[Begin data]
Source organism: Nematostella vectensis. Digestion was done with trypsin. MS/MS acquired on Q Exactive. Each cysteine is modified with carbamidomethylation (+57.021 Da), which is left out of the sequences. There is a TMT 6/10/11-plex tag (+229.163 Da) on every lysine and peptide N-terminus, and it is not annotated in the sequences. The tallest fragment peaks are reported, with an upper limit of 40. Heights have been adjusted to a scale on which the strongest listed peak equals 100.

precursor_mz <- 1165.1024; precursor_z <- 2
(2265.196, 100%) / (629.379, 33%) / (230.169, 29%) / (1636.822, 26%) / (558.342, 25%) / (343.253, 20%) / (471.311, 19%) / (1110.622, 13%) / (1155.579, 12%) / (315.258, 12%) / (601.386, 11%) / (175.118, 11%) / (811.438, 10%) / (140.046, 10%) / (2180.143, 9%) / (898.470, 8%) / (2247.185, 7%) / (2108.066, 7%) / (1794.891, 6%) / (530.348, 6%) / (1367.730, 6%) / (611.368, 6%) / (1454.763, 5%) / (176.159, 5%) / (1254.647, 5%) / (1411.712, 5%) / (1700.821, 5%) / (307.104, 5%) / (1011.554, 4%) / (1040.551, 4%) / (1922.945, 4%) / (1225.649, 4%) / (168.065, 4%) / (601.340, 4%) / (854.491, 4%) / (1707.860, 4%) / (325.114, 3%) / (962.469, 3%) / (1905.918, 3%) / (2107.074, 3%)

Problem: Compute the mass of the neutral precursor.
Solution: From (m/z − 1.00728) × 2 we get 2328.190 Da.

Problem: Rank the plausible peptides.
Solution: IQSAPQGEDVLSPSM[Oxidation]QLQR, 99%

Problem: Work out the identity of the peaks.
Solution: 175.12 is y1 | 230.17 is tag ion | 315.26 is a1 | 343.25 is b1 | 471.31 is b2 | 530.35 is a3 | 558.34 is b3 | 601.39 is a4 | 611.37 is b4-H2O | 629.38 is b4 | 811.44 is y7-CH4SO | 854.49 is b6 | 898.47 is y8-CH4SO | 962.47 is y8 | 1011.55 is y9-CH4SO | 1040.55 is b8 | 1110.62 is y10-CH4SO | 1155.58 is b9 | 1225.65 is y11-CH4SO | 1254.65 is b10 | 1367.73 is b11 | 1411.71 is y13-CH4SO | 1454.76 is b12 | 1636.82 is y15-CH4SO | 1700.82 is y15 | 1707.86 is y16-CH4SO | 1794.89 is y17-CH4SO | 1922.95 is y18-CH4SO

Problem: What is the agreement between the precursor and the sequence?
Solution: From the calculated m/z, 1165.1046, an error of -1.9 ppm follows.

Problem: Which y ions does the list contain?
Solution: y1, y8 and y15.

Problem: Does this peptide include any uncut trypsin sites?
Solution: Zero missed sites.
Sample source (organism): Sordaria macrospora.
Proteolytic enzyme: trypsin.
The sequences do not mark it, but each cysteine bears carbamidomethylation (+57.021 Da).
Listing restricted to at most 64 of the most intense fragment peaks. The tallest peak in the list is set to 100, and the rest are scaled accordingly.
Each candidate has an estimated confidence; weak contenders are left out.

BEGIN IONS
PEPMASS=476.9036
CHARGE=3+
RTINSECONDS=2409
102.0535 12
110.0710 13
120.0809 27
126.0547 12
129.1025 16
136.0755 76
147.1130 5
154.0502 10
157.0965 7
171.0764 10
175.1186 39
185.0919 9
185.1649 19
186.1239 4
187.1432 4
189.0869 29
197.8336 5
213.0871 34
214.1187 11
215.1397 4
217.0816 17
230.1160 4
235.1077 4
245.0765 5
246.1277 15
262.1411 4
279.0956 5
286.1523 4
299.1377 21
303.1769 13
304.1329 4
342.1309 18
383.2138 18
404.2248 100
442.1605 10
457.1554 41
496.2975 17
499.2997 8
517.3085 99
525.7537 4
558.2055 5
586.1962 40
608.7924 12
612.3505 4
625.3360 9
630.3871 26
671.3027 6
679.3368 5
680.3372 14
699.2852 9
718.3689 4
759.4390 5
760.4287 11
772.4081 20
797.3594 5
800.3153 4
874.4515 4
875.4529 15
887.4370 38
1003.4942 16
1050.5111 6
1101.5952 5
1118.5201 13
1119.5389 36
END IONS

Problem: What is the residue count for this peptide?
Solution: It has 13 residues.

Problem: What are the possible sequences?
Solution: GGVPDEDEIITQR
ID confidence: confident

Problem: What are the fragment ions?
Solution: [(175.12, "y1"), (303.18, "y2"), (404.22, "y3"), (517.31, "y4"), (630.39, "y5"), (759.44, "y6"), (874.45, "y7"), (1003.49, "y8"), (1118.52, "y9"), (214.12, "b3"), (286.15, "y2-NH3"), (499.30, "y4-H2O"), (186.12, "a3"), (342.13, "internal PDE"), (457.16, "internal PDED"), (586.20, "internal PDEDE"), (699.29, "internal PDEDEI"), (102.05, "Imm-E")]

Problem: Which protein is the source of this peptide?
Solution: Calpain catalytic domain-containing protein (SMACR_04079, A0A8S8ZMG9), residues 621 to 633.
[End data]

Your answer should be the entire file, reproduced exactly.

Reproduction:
Source organism: Nematostella vectensis. Digestion was done with trypsin. MS/MS acquired on Q Exactive. Each cysteine is modified with carbamidomethylation (+57.021 Da), which is left out of the sequences. There is a TMT 6/10/11-plex tag (+229.163 Da) on every lysine and peptide N-terminus, and it is not annotated in the sequences. The tallest fragment peaks are reported, with an upper limit of 40. Heights have been adjusted to a scale on which the strongest listed peak equals 100.

precursor_mz <- 1165.1024; precursor_z <- 2
(2265.196, 100%) / (629.379, 33%) / (230.169, 29%) / (1636.822, 26%) / (558.342, 25%) / (343.253, 20%) / (471.311, 19%) / (1110.622, 13%) / (1155.579, 12%) / (315.258, 12%) / (601.386, 11%) / (175.118, 11%) / (811.438, 10%) / (140.046, 10%) / (2180.143, 9%) / (898.470, 8%) / (2247.185, 7%) / (2108.066, 7%) / (1794.891, 6%) / (530.348, 6%) / (1367.730, 6%) / (611.368, 6%) / (1454.763, 5%) / (176.159, 5%) / (1254.647, 5%) / (1411.712, 5%) / (1700.821, 5%) / (307.104, 5%) / (1011.554, 4%) / (1040.551, 4%) / (1922.945, 4%) / (1225.649, 4%) / (168.065, 4%) / (601.340, 4%) / (854.491, 4%) / (1707.860, 4%) / (325.114, 3%) / (962.469, 3%) / (1905.918, 3%) / (2107.074, 3%)

Problem: Compute the mass of the neutral precursor.
Solution: From (m/z − 1.00728) × 2 we get 2328.190 Da.

Problem: Rank the plausible peptides.
Solution: IQSAPQGEDVLSPSM[Oxidation]QLQR, 99%

Problem: Work out the identity of the peaks.
Solution: 175.12 is y1 | 230.17 is tag ion | 315.26 is a1 | 343.25 is b1 | 471.31 is b2 | 530.35 is a3 | 558.34 is b3 | 601.39 is a4 | 611.37 is b4-H2O | 629.38 is b4 | 811.44 is y7-CH4SO | 854.49 is b6 | 898.47 is y8-CH4SO | 962.47 is y8 | 1011.55 is y9-CH4SO | 1040.55 is b8 | 1110.62 is y10-CH4SO | 1155.58 is b9 | 1225.65 is y11-CH4SO | 1254.65 is b10 | 1367.73 is b11 | 1411.71 is y13-CH4SO | 1454.76 is b12 | 1636.82 is y15-CH4SO | 1700.82 is y15 | 1707.86 is y16-CH4SO | 1794.89 is y17-CH4SO | 1922.95 is y18-CH4SO

Problem: What is the agreement between the precursor and the sequence?
Solution: From the calculated m/z, 1165.1046, an error of -1.9 ppm follows.

Problem: Which y ions does the list contain?
Solution: y1, y8 and y15.

Problem: Does this peptide include any uncut trypsin sites?
Solution: Zero missed sites.
Sample source (organism): Sordaria macrospora.
Proteolytic enzyme: trypsin.
The sequences do not mark it, but each cysteine bears carbamidomethylation (+57.021 Da).
Listing restricted to at most 64 of the most intense fragment peaks. The tallest peak in the list is set to 100, and the rest are scaled accordingly.
Each candidate has an estimated confidence; weak contenders are left out.

BEGIN IONS
PEPMASS=476.9036
CHARGE=3+
RTINSECONDS=2409
102.0535 12
110.0710 13
120.0809 27
126.0547 12
129.1025 16
136.0755 76
147.1130 5
154.0502 10
157.0965 7
171.0764 10
175.1186 39
185.0919 9
185.1649 19
186.1239 4
187.1432 4
189.0869 29
197.8336 5
213.0871 34
214.1187 11
215.1397 4
217.0816 17
230.1160 4
235.1077 4
245.0765 5
246.1277 15
262.1411 4
279.0956 5
286.1523 4
299.1377 21
303.1769 13
304.1329 4
342.1309 18
383.2138 18
404.2248 100
442.1605 10
457.1554 41
496.2975 17
499.2997 8
517.3085 99
525.7537 4
558.2055 5
586.1962 40
608.7924 12
612.3505 4
625.3360 9
630.3871 26
671.3027 6
679.3368 5
680.3372 14
699.2852 9
718.3689 4
759.4390 5
760.4287 11
772.4081 20
797.3594 5
800.3153 4
874.4515 4
875.4529 15
887.4370 38
1003.4942 16
1050.5111 6
1101.5952 5
1118.5201 13
1119.5389 36
END IONS

Problem: What is the residue count for this peptide?
Solution: It has 13 residues.

Problem: What are the possible sequences?
Solution: GGVPDEDEIITQR
ID confidence: confident

Problem: What are the fragment ions?
Solution: [(175.12, "y1"), (303.18, "y2"), (404.22, "y3"), (517.31, "y4"), (630.39, "y5"), (759.44, "y6"), (874.45, "y7"), (1003.49, "y8"), (1118.52, "y9"), (214.12, "b3"), (286.15, "y2-NH3"), (499.30, "y4-H2O"), (186.12, "a3"), (342.13, "internal PDE"), (457.16, "internal PDED"), (586.20, "internal PDEDE"), (699.29, "internal PDEDEI"), (102.05, "Imm-E")]

Problem: Which protein is the source of this peptide?
Solution: Calpain catalytic domain-containing protein (SMACR_04079, A0A8S8ZMG9), residues 621 to 633.